The value of a key-value pair is another literal or a parameter.

An object literal can contain zero or more key value pairs


Empty object literal:


Boolean type:

{ my_bool_column = true }

String type:

{ my_str_col = 'this is a string value' }

Number types:

{ my_int_col = 1234, my_float_col = 5.6 }

Array type:

{ my_array_column = ['v', 'a', 'l', 'u', 'e'] }

Camel case keys must be quoted:

{ "CamelCaseColumn" = 'this is a string value' }

Nested object:

{ nested_obj_colmn = { int_col = 1234, str_col = 'string value' } }

You can even specify a placeholder parameter for a value:

{ my_other_column = ? }


{ id = 1, name = 'foo', tags = ['apple', 'banana', 'pear'], size = 3.1415, valid = ? }


CrateDB supports arrays.

An array is a collection of other data types. These are:

  • boolean
  • string
  • ip
  • all numeric types (integer, long, short, double, float, byte)
  • timestamp
  • object
  • geo_point

Array types are defined as follows:

cr> create table my_table_arrays (
...     tags array(string),
...     objects array(object as (age integer, name string))
... );
CREATE OK, 1 row affected (... sec)


Currently arrays cannot be nested. Something like array(array(string)) won’t work.

Array Constructor

Arrays can be written using the array constructor ARRAY[] or short []. The array constructor is an expression that accepts both literals and expressions as its parameters. Parameters may contain zero or more elements.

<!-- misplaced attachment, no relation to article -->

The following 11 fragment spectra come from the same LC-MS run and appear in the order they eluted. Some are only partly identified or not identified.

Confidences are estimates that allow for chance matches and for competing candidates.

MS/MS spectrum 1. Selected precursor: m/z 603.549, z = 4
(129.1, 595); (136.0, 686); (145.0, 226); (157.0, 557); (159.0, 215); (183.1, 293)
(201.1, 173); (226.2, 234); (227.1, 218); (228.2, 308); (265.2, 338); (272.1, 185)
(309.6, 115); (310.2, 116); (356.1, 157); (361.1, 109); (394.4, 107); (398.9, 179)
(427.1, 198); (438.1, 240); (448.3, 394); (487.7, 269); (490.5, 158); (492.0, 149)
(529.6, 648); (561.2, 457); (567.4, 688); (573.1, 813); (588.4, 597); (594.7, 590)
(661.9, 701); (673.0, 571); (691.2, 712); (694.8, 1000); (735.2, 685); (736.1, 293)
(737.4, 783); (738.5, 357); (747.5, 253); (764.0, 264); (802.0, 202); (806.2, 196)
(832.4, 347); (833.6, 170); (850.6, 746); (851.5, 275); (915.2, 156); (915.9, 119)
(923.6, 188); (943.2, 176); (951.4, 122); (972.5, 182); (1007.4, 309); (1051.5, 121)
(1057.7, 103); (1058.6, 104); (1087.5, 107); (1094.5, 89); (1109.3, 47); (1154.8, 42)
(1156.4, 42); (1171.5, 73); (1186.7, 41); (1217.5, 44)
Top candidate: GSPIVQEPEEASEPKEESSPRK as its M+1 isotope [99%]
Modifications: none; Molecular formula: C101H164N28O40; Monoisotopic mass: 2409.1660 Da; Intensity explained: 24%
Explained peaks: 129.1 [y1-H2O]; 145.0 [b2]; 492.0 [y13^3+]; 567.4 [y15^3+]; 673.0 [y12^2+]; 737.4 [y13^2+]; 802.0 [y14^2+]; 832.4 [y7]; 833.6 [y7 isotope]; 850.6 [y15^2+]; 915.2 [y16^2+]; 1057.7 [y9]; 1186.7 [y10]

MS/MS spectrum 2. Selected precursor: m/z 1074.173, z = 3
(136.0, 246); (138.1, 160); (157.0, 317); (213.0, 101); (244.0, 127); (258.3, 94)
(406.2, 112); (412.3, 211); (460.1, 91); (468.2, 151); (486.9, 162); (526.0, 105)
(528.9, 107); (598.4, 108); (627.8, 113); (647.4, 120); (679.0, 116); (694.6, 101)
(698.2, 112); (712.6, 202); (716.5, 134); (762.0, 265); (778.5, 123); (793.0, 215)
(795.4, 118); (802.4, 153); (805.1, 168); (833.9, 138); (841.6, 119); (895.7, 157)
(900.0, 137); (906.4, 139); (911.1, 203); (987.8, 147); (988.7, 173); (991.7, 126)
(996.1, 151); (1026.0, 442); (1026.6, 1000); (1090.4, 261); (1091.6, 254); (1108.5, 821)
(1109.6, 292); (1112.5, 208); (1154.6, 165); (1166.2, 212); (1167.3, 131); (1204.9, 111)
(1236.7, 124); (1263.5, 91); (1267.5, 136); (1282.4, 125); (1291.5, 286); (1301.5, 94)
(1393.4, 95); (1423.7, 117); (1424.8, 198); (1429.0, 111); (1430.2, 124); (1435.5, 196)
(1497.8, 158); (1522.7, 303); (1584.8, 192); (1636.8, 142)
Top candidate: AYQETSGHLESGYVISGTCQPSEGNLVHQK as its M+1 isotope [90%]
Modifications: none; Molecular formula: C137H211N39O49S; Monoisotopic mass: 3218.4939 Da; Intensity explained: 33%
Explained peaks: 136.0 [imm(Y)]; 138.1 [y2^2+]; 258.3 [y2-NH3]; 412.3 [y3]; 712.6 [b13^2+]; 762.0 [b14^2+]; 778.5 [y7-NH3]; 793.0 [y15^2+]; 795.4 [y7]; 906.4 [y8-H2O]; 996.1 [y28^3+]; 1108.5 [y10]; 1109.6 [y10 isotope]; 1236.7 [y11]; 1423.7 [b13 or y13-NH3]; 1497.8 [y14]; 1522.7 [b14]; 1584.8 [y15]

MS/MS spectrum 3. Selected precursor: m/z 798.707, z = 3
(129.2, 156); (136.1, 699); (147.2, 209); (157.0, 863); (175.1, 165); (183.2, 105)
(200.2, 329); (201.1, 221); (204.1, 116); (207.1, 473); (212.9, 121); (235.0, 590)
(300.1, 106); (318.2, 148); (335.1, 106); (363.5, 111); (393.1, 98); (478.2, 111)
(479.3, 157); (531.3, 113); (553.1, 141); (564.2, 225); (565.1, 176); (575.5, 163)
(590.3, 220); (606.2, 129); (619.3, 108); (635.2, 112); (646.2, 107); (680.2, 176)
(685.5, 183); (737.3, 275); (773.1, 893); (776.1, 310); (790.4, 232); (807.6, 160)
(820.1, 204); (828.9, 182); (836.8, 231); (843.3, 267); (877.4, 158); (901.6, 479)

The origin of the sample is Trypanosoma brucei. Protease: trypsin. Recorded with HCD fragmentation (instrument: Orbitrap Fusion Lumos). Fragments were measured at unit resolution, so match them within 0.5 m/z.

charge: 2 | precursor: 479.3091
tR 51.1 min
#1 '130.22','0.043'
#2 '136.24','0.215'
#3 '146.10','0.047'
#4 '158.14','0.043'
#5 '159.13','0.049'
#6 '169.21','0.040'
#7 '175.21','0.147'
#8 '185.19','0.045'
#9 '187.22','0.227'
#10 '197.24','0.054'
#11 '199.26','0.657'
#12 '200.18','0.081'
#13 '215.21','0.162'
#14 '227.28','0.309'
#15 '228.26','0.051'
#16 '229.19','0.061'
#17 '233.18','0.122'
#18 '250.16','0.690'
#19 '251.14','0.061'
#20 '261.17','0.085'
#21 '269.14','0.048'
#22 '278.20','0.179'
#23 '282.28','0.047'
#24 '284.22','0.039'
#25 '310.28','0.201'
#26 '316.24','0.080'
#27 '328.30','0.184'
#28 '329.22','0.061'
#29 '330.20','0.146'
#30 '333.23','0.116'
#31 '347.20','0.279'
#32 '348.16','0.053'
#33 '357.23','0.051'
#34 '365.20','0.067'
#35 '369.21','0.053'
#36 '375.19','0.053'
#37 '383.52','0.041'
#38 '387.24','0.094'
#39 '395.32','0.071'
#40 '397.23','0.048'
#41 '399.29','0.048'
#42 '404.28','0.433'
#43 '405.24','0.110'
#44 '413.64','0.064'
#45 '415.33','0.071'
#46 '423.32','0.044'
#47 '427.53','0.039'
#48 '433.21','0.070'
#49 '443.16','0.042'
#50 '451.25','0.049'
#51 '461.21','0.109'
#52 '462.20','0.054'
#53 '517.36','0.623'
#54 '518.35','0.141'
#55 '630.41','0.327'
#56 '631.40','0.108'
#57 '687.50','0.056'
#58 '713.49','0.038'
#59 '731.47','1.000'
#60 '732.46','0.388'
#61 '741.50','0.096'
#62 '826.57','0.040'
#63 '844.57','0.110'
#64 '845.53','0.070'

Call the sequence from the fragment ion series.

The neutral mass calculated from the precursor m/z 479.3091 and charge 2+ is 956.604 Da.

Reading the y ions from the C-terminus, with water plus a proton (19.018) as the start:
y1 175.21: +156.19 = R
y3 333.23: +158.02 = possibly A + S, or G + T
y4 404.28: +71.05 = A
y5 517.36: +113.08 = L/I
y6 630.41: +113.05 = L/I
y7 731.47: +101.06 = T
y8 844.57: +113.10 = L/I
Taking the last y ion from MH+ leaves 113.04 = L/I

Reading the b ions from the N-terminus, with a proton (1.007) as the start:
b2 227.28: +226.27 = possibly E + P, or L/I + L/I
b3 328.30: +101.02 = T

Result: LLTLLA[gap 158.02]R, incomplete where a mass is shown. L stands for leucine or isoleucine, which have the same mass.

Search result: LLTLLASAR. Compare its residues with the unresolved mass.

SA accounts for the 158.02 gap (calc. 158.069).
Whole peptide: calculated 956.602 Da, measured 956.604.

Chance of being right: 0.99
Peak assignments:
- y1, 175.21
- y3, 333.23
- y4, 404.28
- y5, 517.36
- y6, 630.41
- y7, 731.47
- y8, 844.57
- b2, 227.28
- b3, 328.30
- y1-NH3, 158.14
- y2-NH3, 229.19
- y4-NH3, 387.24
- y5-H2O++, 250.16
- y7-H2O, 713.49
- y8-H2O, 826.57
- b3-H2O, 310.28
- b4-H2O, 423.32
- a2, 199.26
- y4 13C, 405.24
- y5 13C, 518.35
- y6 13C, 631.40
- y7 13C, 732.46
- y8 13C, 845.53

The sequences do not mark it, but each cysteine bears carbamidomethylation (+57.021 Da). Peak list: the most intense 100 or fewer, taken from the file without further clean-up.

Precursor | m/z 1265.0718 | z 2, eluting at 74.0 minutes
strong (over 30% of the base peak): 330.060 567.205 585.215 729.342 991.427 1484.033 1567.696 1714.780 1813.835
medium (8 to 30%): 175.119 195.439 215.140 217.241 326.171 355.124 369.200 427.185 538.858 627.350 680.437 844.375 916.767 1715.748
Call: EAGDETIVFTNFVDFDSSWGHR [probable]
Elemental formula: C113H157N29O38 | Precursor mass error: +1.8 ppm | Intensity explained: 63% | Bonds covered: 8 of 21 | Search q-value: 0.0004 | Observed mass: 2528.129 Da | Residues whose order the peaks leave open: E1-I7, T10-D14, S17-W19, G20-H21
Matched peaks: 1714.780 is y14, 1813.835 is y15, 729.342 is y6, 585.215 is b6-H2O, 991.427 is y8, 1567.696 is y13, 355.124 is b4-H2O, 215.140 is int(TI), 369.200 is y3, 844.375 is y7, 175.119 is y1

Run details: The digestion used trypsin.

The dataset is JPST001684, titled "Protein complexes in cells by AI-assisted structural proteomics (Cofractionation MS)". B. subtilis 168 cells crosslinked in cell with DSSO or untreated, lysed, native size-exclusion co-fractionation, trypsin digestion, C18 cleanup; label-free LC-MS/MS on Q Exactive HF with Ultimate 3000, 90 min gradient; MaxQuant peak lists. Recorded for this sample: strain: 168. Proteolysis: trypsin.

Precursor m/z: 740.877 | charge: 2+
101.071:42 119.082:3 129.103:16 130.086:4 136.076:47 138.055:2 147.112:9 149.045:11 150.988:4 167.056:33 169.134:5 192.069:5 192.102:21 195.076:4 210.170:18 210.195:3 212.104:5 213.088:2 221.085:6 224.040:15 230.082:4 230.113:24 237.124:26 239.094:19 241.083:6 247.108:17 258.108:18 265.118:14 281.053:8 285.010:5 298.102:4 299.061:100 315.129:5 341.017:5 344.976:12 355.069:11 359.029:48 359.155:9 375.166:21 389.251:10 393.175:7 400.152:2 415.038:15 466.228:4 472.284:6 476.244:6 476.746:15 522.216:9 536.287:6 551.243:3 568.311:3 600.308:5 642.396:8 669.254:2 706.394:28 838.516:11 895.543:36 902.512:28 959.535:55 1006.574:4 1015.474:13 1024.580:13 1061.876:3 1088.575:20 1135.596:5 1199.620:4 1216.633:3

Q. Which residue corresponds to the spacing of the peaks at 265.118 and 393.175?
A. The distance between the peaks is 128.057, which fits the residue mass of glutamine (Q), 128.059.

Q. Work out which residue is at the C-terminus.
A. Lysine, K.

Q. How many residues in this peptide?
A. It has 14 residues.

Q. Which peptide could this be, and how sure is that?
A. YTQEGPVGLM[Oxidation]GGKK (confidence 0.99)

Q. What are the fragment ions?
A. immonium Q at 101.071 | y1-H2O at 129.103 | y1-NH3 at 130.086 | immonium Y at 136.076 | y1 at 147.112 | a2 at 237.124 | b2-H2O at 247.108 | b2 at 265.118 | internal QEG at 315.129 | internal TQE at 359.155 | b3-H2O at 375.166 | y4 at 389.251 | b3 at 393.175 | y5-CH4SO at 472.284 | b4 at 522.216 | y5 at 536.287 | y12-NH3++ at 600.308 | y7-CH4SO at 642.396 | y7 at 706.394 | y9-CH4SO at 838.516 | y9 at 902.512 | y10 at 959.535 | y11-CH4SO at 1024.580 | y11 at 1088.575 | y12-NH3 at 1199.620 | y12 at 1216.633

[ ARRAY ] '[' element [ , ... ] ']'

All array elements must have the same data type, which determines the inner type of the array. If an array contains no elements, its element type will be inferred by the context in which it occurs, if possible.


Some valid arrays are:

[1, 2, 3, 4, 5, 6, 7, 8]
['Zaphod', 'Ford', 'Arthur']
ARRAY[true, false]
ARRAY[column_a, column_b]
ARRAY[ARRAY[1, 2, 1 + 2], ARRAY[3, 4, 3 + 4]]

Array Representation

Arrays are always represented as zero or more literal elements inside square brackets ([]), for example:

[1, 2, 3]
['Zaphod', 'Ford', 'Arthur']

Type Conversion


A type cast specifies a conversion from one data type to another. It will only succeed if the value of the expression is convertible to the desired data type, otherwise an error is thrown.

CrateDB supports two equivalent syntaxes for type casts:

cast(expression as type)

Example usages:

cr> select cast(port['http'] as boolean) from sys.nodes limit 1;
| CAST(port['http'] AS boolean) |
| TRUE                          |
SELECT 1 row in set (... sec)
cr> select (2+10)/2::string;
| CAST(((2 + 10) / 2) AS string) |
|                              6 |
SELECT 1 row in set (... sec)

It is also possible to convert array structures to different data types, e.g. converting an array of integer values to a boolean array.

cr> select cast([0,1,5] as array(boolean)) as
... active_threads from sys.nodes limit 1;
| active_threads      |
| [false, true, true] |
SELECT 1 row in set (... sec)


It is not possible to cast to or from object, geopoint, and geoshape data type.


While cast throws an error for incompatible type casts, try_cast returns null in this case. Otherwise the result is the same as with cast.

try_cast(expression as type)

Example usages:

cr> select try_cast('true' as boolean) from sys.nodes limit 1;
| TRY_CAST('true' AS boolean) |
| TRUE                        |
SELECT 1 row in set (... sec)

Trying to cast a string to integer, will fail with cast if string is no valid integer but return null with try_cast:

cr> select try_cast(name as integer) from sys.nodes limit 1;
| TRY_CAST(name AS integer) |
| NULL                      |
SELECT 1 row in set (... sec)